From physical layout to spatial experience: Understanding the impact of visual interfaces on teamwork in primary care clinics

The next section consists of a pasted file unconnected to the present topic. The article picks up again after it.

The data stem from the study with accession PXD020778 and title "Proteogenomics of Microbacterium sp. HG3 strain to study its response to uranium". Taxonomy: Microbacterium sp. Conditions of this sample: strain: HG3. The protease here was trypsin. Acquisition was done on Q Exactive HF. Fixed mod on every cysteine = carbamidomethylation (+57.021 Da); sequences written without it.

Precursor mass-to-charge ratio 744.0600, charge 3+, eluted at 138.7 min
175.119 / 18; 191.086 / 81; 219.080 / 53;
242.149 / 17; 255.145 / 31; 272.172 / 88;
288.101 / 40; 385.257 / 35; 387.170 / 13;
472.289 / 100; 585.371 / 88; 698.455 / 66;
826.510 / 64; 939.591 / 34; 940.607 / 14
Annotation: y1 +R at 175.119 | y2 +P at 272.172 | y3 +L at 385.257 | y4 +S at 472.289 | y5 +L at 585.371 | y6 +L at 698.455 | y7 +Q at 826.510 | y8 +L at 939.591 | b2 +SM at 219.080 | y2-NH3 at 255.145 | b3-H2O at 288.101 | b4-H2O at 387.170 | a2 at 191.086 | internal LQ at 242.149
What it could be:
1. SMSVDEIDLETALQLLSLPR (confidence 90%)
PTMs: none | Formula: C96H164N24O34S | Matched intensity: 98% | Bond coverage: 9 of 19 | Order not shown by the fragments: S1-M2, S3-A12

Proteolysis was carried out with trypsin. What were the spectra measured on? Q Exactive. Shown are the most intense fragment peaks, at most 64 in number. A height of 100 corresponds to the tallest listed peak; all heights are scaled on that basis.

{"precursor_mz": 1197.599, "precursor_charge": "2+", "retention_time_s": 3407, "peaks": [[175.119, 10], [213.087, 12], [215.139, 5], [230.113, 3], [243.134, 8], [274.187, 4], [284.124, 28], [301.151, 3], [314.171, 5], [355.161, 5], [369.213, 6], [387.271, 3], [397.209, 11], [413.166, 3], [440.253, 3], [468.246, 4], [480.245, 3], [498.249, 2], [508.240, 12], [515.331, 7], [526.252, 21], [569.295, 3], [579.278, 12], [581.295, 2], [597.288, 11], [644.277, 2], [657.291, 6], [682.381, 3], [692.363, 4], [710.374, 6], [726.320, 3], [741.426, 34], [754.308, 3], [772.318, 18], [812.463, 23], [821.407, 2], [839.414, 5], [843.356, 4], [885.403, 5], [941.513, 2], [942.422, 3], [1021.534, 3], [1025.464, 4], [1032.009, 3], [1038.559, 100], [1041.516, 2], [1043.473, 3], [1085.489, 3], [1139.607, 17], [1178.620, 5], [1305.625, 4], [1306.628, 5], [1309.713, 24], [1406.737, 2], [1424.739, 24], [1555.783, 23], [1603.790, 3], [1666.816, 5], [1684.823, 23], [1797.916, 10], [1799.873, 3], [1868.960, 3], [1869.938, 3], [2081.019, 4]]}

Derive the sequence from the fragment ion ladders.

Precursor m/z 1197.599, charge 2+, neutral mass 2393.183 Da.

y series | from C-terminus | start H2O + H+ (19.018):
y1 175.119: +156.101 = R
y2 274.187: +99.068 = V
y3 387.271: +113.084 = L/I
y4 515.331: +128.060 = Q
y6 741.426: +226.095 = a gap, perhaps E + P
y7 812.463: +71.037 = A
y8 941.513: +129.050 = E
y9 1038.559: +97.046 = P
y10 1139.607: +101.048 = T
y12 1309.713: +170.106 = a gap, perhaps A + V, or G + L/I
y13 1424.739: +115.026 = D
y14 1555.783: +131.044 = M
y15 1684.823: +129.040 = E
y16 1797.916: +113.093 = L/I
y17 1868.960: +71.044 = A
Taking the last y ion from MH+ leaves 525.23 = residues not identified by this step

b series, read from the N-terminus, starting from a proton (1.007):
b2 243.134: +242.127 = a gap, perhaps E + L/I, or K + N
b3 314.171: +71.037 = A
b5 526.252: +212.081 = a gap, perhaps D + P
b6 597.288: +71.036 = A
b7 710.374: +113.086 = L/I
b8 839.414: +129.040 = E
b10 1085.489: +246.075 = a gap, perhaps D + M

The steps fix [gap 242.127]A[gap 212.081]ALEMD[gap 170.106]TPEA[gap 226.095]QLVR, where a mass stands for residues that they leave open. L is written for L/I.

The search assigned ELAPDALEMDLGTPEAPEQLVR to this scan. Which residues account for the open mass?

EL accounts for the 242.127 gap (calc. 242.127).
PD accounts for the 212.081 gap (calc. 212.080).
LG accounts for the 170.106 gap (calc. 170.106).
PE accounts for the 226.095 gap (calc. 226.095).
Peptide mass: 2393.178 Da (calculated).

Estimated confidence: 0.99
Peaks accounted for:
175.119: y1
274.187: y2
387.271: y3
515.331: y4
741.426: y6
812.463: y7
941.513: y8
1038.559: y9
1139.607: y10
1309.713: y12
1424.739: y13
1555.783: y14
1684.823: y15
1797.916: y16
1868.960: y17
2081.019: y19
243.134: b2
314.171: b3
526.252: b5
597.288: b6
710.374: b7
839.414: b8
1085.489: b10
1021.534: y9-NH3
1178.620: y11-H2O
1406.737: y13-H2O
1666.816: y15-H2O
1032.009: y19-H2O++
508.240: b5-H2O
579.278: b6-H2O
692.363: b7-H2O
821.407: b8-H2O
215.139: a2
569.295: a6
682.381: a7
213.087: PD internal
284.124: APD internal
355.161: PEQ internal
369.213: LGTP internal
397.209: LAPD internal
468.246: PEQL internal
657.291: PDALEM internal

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Teamwork among healthcare providers is critical for the safety and quality of patient care. Multiple national strategies and programs have been developed and recommended for implementation of a team-based approach to primary care, and many healthcare organizations are adopting team-based primary care clinics. However, little is known about how clinic layouts can support the teamwork of staff members in team-based primary clinics. To date, there has been little agreement on how clinic layouts should be designed to support the teamwork experiences of staff members and patients. Thus, different healthcare organizations advocate for unique and significantly different types of team-based clinic layouts. This study looked at four team-based primary care clinics to empirically investigate the relationships between visibility metrics and both patients’ and staff members’ teamwork experience. The results of the study showed that the visual interfaces between staff members and patients, as well as between different groups of staff members, were found to have significant associations with awareness, communication, backstage communication, and overall perception of teamwork. While no specific differences in awareness perceptions were reported between clinics, some negative consequences resulting from the lack of staff’s ability to see the clinic area and other staff members were observed. Staff members had to spend additional time searching for each other and had their patient care process obstructed when they could not see the clinic area or other staff workstations. The visual interface between staff workstations also significantly predicted staff communication patterns. Clinics providing more visual connections between staff workstations reported stronger perceptions of timely and frequent communication, and staff members talked frequently to other staff members whose workstations were visually and physically connected with their own workstations. Furthermore, clinics providing more visual connections between staff workstations reported higher teamwork perception. Surprisingly, more visual connections between patients and staff workstations were associated with lower teamwork perceptions from the patients’ perspective. The visual connections between patients and staff workstations (visual exposure to patients) also negatively affected staff backstage communication patterns. Clinics with higher visual exposure levels reported higher levels of concern for privacy while communicating patient information, and the staff members across all four clinics preferred not to talk about patients at visually exposed areas, even if the locations were inside team areas. The findings of the study support designing team-based primary care clinics to enhance the teamwork experience of both staff members and patients. It is worth noting that this study investigates the teamwork experience of not only staff members but also patients, who are critical entities of teamwork for patient-centered care in primary care clinics. The design implications are expected to be applicable for the teamwork of other settings, especially for strong programs where both inhabitants and visitors exist as main user groups of the spaces.